(1995), "Does School Quality Matter? Evidence from the National Longitudinal Survey of Youth", Review of Economics and Statistics, (77:2), pp. 231-250.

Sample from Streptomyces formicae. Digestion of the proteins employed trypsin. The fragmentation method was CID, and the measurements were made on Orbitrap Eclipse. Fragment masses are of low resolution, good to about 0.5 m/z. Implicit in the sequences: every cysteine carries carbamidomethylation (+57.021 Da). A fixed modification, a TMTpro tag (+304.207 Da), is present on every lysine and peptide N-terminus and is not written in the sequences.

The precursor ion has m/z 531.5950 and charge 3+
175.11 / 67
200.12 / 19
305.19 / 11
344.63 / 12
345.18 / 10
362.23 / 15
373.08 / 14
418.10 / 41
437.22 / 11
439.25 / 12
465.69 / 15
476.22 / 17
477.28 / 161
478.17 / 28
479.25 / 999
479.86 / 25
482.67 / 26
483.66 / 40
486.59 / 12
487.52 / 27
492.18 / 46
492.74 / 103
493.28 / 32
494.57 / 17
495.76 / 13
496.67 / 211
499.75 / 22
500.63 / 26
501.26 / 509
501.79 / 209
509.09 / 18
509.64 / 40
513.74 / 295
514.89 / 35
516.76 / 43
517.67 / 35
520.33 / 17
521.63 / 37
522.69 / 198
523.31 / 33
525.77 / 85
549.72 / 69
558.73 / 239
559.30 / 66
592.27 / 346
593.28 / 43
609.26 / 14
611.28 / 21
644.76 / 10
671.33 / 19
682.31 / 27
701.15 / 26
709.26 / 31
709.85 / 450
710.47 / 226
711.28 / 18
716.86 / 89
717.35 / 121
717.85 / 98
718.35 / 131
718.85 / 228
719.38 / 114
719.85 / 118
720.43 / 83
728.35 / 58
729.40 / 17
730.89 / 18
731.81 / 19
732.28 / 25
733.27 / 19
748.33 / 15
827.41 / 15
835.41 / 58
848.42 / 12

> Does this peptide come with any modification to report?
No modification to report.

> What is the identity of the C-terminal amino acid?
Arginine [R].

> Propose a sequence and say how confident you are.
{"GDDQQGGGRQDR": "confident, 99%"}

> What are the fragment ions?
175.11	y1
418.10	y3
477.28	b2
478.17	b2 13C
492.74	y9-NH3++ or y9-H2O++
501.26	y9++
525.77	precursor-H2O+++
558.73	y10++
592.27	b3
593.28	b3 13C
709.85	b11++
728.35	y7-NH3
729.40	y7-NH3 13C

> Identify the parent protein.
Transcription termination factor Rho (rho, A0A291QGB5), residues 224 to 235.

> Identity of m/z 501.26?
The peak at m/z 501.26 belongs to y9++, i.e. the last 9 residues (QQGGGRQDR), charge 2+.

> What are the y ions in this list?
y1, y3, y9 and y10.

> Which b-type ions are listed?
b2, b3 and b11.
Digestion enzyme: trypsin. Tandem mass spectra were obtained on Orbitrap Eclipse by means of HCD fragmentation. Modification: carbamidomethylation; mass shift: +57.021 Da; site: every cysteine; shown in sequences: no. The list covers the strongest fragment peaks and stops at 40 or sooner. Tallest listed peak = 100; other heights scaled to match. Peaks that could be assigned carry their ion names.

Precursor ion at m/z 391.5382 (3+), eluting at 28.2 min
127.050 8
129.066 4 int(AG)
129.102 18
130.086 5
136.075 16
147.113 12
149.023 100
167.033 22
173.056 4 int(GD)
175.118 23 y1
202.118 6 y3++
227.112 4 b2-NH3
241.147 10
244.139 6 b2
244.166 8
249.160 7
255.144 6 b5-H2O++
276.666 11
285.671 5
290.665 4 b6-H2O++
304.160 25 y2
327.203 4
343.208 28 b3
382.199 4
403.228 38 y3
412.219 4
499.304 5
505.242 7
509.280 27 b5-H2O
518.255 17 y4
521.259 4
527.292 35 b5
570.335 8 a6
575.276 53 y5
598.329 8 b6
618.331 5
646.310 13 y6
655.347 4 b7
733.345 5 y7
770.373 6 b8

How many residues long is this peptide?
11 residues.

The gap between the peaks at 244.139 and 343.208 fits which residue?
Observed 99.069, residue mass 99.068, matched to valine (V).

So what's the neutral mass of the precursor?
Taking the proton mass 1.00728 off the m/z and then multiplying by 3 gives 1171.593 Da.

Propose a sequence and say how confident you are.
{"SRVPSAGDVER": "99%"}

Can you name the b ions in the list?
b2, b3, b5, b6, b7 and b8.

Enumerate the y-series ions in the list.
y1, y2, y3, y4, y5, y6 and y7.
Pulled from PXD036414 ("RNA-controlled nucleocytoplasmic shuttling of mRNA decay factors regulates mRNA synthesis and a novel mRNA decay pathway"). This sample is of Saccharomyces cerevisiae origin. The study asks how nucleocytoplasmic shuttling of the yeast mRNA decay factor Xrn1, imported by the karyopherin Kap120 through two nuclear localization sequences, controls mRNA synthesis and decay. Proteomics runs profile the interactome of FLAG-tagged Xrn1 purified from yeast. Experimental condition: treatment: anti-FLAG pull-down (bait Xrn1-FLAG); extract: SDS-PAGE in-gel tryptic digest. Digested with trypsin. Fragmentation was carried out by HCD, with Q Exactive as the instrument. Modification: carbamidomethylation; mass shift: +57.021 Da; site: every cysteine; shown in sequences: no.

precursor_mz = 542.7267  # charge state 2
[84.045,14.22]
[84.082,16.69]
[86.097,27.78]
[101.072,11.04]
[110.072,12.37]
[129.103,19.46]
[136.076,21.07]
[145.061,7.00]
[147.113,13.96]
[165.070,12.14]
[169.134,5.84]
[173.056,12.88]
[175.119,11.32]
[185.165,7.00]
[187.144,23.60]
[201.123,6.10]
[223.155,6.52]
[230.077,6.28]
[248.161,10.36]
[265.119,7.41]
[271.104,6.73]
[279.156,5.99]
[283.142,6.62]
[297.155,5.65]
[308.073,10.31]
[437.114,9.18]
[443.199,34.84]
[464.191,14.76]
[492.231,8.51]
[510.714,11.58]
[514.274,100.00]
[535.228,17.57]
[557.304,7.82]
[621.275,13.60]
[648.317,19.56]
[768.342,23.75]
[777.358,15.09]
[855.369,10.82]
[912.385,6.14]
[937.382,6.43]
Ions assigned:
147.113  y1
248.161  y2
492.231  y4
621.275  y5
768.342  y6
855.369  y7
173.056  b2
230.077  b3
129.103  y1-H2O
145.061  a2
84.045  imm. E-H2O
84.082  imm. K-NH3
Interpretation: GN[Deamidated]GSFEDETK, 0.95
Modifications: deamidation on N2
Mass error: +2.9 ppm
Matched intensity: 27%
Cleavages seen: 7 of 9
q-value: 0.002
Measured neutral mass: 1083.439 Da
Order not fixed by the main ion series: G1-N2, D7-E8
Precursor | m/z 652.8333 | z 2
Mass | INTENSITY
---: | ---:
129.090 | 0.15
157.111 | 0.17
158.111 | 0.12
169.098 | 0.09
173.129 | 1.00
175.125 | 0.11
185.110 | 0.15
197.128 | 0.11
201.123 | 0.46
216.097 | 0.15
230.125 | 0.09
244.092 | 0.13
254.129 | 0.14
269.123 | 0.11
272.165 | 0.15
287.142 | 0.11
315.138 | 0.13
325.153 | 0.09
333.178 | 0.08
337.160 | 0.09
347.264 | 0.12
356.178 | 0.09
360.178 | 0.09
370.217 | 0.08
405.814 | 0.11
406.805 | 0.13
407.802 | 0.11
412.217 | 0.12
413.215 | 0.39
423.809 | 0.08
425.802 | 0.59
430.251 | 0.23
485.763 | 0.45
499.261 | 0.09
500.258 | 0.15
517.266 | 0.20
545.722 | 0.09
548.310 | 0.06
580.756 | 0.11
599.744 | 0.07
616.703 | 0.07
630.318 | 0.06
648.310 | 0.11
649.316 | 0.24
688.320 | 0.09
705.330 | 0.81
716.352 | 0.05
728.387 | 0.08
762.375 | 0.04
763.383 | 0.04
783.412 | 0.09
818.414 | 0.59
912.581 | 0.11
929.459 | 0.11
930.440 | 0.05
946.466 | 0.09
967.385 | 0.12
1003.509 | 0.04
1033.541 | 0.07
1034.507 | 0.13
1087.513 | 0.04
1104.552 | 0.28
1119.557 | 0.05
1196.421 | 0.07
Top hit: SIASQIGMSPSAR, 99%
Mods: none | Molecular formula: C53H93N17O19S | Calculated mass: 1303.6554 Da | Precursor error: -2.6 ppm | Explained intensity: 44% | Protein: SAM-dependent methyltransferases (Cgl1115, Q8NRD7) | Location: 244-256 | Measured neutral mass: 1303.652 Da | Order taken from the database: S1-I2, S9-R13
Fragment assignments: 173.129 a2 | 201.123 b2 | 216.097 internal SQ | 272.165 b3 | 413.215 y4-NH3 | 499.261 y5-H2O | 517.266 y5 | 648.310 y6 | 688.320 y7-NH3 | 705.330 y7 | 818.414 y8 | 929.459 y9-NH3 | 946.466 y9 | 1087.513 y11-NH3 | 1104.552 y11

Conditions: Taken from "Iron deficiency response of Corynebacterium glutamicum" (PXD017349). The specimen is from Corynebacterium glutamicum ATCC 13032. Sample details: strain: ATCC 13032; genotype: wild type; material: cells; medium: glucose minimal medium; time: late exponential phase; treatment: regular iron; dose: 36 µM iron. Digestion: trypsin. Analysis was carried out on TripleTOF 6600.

The paper searches for links between school quality and subsequent earnings of students. Using data for white males from the NLSY, the paper rejects the hypothesis that workers' earnings are independent of which high school they attended. However, traditional measures of school 'quality' such as class size, teachers' salaries and teachers' level of education fail to capture these differences. This result is robust to changes in specification and subsample. The paper contrasts the results with those of Card and Krueger (1992a), and speculates that structural changes may have weakened the link between traditional measures of school quality and student outcomes.